There has been much clucking about paparazzi-style videos of DeChambeau spritzing water onto practice balls. What’s the point — everyone knows that water on the clubface will reduce the amount of spin, right? Actually, through extensive testing DeChambeau has found that to be true for lofted clubs, but with his long irons he actually generates more spin — up to 1,000 RPM. In July of this year, when the Tour visited Minneapolis, DeChambeau sought out 3M scientists who postulated that with less-lofted clubs the water molecules get trapped on the face at the moment of impact and create extra friction, which imparts more spin. This seems like esoterica until you face a do-or-die 4-iron on a foggy day at Pebble Beach or a drizzly day at Royal Portrush.
DeChambeau has such certainty in the metronomic consistency of his swing that when a shot goes awry he instinctively looks for an outside agency. He plays many practice rounds with Tiger Woods, a fellow golf nerd always seeking an edge. During a tuneup round this year at Riviera, DeChambeau crunched all the numbers on the tee of the par-3 14th hole and then flushed a 7-iron that came up a full club short. Woods, who made his Tour debut on the course more a quarter century ago, smoothed a 6-iron to pin-high. He then explained to DeChambeau that because Riviera sits at the bottom of a canyon near the Pacific, the air somehow plays heavier than other sea-level courses. DeChambeau is the only guy on Tour who records every practice-round shot on a launch monitor. “With Bryson, there are a lot of firsts,” says Schomin. Hearing Woods’s analysis, DeChambeau turned to Flightscope founder Henri Johnson, who was lugging around the machine that day, and insisted they build a new model that could account for differences in air density and other atmospheric factors. Thus the new X3 model was born, and the proprietary information is so enlightening that one of DeChambeau’s pals immediately spent his own money to obtain one: Bubba Watson, a celebrated caveman golfer who under the thrall of Bryson has suddenly become more intellectually curious.
Now, before every competitive swing, DeChambeau and his caddie run through a protocol to estimate the air temperature, barometric pressure, temperature of the ball, moisture level of the ground, the firmness of the green, the slope of the lie and the angle of descent of the ball based on the shot shape they’re considering. (No wonder DeChambeau has been at the center of the recent firestorm over slow play. He has always insisted he speed-walks to his ball, allowing him to take more time to mull over the shot, but he recently put out a conciliatory statement saying he would make efforts to speed up his play.) And yet all of this data is not enough for DeChambeau. The other day he woke Johnson with a call, asking if he could theorize how far his sand wedge would fly for every minute of a prototypical day, based on a model of ever-changing air conditions. Johnson, who has a Masters degree in electrical engineering and has designed sonar defense systems in his native South Africa, crunched all the data and sent DeChambeau a mathematical formula. He spent the ensuing days hitting his wedge more or less around the clock and then called Johnson to let him know the numbers checked out. “He’s a very unusual character,” Johnson says, redundantly. “He has a level of focus — some might call it obsession — that you can’t compare to any other golfer. Maybe not any other athlete, except the climber in Free Solo.”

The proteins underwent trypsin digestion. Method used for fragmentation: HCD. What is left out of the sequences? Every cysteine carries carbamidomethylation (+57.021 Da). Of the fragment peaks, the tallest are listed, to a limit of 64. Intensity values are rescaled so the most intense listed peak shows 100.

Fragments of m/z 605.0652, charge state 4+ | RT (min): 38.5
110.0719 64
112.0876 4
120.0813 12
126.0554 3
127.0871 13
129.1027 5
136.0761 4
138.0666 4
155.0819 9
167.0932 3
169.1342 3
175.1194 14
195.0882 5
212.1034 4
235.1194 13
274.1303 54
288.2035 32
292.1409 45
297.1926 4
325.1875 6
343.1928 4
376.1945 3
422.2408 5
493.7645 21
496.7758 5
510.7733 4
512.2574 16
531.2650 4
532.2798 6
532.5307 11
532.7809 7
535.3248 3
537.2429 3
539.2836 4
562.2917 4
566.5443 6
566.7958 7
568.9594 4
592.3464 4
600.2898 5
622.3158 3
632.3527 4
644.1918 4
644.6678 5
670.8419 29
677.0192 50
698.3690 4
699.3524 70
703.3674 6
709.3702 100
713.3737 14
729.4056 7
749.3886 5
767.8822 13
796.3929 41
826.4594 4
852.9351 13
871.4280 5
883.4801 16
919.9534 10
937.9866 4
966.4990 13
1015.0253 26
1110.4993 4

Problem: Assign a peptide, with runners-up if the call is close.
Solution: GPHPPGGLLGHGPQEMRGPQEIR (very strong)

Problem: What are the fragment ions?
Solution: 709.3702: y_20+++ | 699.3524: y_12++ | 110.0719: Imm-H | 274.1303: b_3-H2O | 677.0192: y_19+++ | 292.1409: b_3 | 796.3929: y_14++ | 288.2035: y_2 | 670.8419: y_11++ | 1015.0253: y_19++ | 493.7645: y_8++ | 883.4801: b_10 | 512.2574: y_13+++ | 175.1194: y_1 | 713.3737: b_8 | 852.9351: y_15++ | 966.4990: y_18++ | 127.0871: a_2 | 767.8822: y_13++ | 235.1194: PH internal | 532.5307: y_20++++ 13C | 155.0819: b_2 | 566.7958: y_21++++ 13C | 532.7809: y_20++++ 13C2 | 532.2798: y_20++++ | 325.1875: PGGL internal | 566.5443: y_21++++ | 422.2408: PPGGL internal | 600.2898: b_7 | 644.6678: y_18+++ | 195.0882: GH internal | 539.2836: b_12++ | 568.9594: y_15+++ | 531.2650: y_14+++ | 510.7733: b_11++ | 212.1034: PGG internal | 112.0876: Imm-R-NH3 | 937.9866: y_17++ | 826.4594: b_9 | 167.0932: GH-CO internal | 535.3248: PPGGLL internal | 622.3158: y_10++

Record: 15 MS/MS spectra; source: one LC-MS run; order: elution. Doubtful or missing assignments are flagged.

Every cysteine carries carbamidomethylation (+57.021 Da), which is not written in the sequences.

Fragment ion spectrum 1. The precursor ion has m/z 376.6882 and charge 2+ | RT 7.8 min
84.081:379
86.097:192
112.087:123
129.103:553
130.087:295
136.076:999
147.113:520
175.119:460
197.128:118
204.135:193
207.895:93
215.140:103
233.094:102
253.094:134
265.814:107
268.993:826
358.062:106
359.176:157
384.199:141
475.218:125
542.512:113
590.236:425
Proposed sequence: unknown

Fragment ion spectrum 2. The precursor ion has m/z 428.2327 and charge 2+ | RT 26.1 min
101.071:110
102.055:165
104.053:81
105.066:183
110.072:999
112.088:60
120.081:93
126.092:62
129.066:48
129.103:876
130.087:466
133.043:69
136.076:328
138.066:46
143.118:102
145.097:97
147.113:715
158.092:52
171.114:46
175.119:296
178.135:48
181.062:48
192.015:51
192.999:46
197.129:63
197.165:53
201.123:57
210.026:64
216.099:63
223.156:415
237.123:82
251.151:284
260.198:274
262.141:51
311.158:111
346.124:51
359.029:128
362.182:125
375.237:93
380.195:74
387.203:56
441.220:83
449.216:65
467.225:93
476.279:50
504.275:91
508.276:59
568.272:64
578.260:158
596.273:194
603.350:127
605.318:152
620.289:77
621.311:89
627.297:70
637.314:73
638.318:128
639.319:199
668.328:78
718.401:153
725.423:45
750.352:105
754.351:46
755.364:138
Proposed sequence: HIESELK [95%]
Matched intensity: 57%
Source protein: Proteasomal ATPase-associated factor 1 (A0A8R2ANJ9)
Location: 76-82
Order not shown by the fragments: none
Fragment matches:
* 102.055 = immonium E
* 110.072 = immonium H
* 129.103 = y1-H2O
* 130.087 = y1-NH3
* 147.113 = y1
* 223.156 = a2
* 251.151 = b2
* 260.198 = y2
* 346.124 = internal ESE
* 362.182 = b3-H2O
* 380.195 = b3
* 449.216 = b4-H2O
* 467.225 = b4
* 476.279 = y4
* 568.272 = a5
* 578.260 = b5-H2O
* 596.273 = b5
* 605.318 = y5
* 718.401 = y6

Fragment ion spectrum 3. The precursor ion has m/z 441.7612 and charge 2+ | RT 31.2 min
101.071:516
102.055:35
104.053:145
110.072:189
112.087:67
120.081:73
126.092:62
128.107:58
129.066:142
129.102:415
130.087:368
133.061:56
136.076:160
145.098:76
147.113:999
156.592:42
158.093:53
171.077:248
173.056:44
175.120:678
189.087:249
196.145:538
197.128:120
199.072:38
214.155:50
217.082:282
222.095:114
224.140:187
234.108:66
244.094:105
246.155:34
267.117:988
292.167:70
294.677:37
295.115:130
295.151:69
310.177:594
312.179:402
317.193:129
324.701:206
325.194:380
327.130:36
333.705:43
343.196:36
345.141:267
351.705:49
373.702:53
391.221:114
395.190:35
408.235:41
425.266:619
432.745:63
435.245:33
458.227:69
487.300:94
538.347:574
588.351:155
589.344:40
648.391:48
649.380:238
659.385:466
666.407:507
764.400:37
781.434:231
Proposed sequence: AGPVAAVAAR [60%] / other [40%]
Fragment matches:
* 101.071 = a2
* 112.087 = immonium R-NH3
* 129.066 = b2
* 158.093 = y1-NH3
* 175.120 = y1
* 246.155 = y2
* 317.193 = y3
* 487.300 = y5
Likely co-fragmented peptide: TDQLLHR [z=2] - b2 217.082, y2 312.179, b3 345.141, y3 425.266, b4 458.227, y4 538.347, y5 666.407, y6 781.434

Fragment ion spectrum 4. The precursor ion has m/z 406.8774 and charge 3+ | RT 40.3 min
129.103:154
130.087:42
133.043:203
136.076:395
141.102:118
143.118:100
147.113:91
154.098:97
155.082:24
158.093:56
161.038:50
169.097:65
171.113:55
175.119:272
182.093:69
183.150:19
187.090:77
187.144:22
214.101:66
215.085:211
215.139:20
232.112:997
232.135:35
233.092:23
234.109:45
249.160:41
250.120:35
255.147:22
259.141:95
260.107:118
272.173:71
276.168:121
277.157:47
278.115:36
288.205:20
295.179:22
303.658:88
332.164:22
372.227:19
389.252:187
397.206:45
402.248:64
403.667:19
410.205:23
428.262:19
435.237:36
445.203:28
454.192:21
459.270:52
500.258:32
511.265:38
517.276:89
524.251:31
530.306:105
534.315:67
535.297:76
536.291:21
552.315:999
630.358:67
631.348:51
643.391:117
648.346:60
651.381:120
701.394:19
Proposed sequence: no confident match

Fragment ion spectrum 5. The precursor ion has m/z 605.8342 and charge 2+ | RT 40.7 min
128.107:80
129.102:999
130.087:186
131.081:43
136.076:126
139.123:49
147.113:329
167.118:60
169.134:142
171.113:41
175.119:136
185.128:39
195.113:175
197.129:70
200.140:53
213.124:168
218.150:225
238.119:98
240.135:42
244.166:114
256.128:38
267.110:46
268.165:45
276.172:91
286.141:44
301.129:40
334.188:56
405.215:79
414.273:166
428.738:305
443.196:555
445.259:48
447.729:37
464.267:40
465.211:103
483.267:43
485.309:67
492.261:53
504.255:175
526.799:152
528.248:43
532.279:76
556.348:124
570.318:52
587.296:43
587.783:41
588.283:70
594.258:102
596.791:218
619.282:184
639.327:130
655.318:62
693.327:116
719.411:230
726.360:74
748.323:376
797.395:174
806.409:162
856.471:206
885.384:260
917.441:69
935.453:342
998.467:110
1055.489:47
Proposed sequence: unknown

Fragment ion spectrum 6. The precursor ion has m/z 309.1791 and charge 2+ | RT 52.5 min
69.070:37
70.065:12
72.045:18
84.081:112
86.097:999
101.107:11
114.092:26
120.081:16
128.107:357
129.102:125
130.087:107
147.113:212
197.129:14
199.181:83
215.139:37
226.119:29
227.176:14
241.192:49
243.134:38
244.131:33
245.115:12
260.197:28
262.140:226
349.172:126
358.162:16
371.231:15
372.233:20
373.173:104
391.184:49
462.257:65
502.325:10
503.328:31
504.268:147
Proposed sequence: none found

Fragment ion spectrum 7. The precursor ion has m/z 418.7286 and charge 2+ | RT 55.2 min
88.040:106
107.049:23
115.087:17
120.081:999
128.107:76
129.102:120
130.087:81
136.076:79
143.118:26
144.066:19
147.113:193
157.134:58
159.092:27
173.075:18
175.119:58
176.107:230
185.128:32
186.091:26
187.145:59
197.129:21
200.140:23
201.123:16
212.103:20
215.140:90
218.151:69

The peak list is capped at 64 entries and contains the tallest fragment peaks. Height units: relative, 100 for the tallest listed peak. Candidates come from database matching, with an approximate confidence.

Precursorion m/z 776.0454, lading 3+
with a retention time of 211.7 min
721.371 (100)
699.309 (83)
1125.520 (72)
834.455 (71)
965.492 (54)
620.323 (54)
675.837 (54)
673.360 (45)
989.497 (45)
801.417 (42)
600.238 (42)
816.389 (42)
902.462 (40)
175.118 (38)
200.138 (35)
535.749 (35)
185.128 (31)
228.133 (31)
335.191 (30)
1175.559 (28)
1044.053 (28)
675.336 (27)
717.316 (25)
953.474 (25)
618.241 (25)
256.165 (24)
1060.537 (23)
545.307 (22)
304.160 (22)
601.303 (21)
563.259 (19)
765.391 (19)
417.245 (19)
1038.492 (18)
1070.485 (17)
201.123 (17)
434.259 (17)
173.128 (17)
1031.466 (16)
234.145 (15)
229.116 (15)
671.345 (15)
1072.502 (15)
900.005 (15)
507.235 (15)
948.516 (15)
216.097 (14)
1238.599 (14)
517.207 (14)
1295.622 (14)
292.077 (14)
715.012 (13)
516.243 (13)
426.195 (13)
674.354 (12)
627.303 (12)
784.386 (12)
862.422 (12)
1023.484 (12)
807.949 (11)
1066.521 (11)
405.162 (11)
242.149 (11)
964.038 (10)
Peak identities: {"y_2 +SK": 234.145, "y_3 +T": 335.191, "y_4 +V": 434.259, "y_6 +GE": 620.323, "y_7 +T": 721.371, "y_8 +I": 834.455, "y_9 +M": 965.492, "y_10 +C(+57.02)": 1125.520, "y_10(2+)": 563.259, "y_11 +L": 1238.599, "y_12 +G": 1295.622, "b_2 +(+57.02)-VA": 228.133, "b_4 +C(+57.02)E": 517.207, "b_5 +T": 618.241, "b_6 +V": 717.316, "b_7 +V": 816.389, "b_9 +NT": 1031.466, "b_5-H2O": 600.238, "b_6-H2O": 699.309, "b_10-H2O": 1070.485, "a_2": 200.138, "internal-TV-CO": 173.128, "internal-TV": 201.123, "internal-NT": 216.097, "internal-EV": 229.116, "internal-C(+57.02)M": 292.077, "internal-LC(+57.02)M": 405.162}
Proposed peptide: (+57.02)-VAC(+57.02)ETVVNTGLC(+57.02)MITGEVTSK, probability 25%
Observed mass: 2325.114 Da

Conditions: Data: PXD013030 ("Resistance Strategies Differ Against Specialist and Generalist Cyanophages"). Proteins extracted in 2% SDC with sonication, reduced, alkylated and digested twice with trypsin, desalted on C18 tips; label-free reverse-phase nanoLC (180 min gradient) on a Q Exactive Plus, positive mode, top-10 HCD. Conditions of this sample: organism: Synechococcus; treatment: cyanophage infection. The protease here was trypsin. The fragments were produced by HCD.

DeChambeau has heard all the nutty-professor jokes — and has even incorporated them into various TV commercials — but he insists it is not shtick. “It’s funny, I hear people say I’m faking all this science stuff. That’s the furthest thing from the truth,” he says. “It’s literally what I have to do to play and perform at this level. I have so much respect for all these other guys who are able to play at a high level, week in and week out, without all this information. That doesn’t work for me. The search for information gives me more confidence, because confidence arises from understanding. If people knew the whole journey, the struggles I’ve been through to figure out all this stuff, I think they would gain a little bit more respect for me, rather than disdain.”
DeChambeau is so used to being an outsider he doesn’t realize that the respect is already there. “He’s a breath of fresh air,” says Pat Perez, a quintessential feel player. “It’s good for the game because he’s showing there is room for all kinds of players to succeed. He knows what works for him, and he doesn’t give a f— what anybody thinks. He’s proved everybody wrong, and I think that’s awesome.”